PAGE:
The nine-member panel, led by former Sen. Bob Dole (R-Kan.) and former Health and Human Services secretary Donna Shalala, also recommended:
- Establishing a Web site for easy access to veterans' medical records.
- Overhauling the way disability pay is awarded.
- Working with the private sector to improve treatment programs for combat-related disorders, including traumatic brain injury and post-traumatic stress disorder.
The commission's 29-page report was presented to President Bush in the Oval Office, the Associated Press reported. Bush hand-picked the panel in March, following revelations of substandard care at Walter Reed Army Medical Center near the nation's capital.
The report did not directly criticize nor attribute blame for the Walter Reed revelations, although it cited the need to move forward and improve care for all veterans, the AP reported.
Drug-Resistant Infections Spur Jump in Hospital Stays
Hospital stays for a type of antibiotic-resistant staph infection known as MRSA (methicillin-resistant staphylococcus aureus) jumped nearly 10-fold in the decade since 1995, the U.S. Agency for Healthcare Research and Quality said Wednesday.
There were 368,800 hospitals stays among MRSA-infected patients in 2005, up from 38,100 in 1995, the agency said.
MRSA is resistant to frequently used antibiotics, including amoxicillin and penicillin, the AHRQ said in a statement. It's often acquired by hospitalized patients who have had surgery or have weakened immune systems, but the agency noted a significant increase in the infection's incidence among otherwise healthy people.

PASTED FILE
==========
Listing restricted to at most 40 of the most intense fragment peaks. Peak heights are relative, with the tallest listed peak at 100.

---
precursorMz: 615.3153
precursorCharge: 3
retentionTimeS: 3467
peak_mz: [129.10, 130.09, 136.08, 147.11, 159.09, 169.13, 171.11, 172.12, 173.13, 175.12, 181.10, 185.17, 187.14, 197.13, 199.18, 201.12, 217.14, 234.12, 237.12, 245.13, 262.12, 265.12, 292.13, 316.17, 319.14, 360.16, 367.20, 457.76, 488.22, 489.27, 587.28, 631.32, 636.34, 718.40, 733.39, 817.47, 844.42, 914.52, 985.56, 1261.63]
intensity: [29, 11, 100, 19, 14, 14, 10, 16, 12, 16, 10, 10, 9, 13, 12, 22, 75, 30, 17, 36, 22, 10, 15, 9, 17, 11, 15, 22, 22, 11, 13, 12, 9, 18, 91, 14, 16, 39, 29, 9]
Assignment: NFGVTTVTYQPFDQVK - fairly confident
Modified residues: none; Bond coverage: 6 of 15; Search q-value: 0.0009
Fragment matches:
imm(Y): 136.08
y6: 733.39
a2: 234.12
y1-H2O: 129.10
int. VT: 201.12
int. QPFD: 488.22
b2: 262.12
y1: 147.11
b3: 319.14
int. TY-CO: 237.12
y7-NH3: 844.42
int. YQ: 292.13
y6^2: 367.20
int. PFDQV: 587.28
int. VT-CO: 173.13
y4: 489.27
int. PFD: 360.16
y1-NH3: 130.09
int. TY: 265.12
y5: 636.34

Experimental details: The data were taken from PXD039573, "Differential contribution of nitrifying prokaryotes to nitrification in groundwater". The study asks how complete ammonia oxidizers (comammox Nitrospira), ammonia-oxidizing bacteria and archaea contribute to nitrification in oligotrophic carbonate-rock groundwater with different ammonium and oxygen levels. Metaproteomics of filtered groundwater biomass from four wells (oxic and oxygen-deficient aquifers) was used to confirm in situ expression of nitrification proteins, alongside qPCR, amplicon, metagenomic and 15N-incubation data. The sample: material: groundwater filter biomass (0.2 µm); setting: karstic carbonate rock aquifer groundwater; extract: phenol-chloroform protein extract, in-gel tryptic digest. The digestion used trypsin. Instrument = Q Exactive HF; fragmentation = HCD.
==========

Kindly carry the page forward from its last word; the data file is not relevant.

People over age 65, among those most susceptible, are three times more likely than other people to be hospitalized for MRSA, the agency said.
The infection occurs most often in people with skin infections, (19 percent), complications from medical care (16 percent), pneumonia (9 percent), and a blood poisoning infection called septicemia (7 percent), the AHRQ said.
Groups Want Devices Labeled for Toxic Chemical
Any medical device that contains the toxic chemical di-20ethylhexyl phthalate (DEHP) should be labeled to warn prospective users of the chemical's dangers, including a risk to the developing reproductive systems of boys, a number of health organizations say.
In a petition letter to the U.S. Food and Drug Administration, which regulates medical devices, groups including the American Medical Association said products that contain the chemical are still being used at many hospitals, despite the availability of safer alternatives.
DEHP is used to make certain forms of vinyl and plastic. According to a statement issued by another of the petitioning groups, Health Care Without Harm, the chemical can leach out from medical products, potentially endangering the reproductive health of pregnant women and their offspring.
The FDA warned of the chemical's risks in 2002, and the European Union recently announced mandatory labeling of medical devices that contain DEHP, the statement said.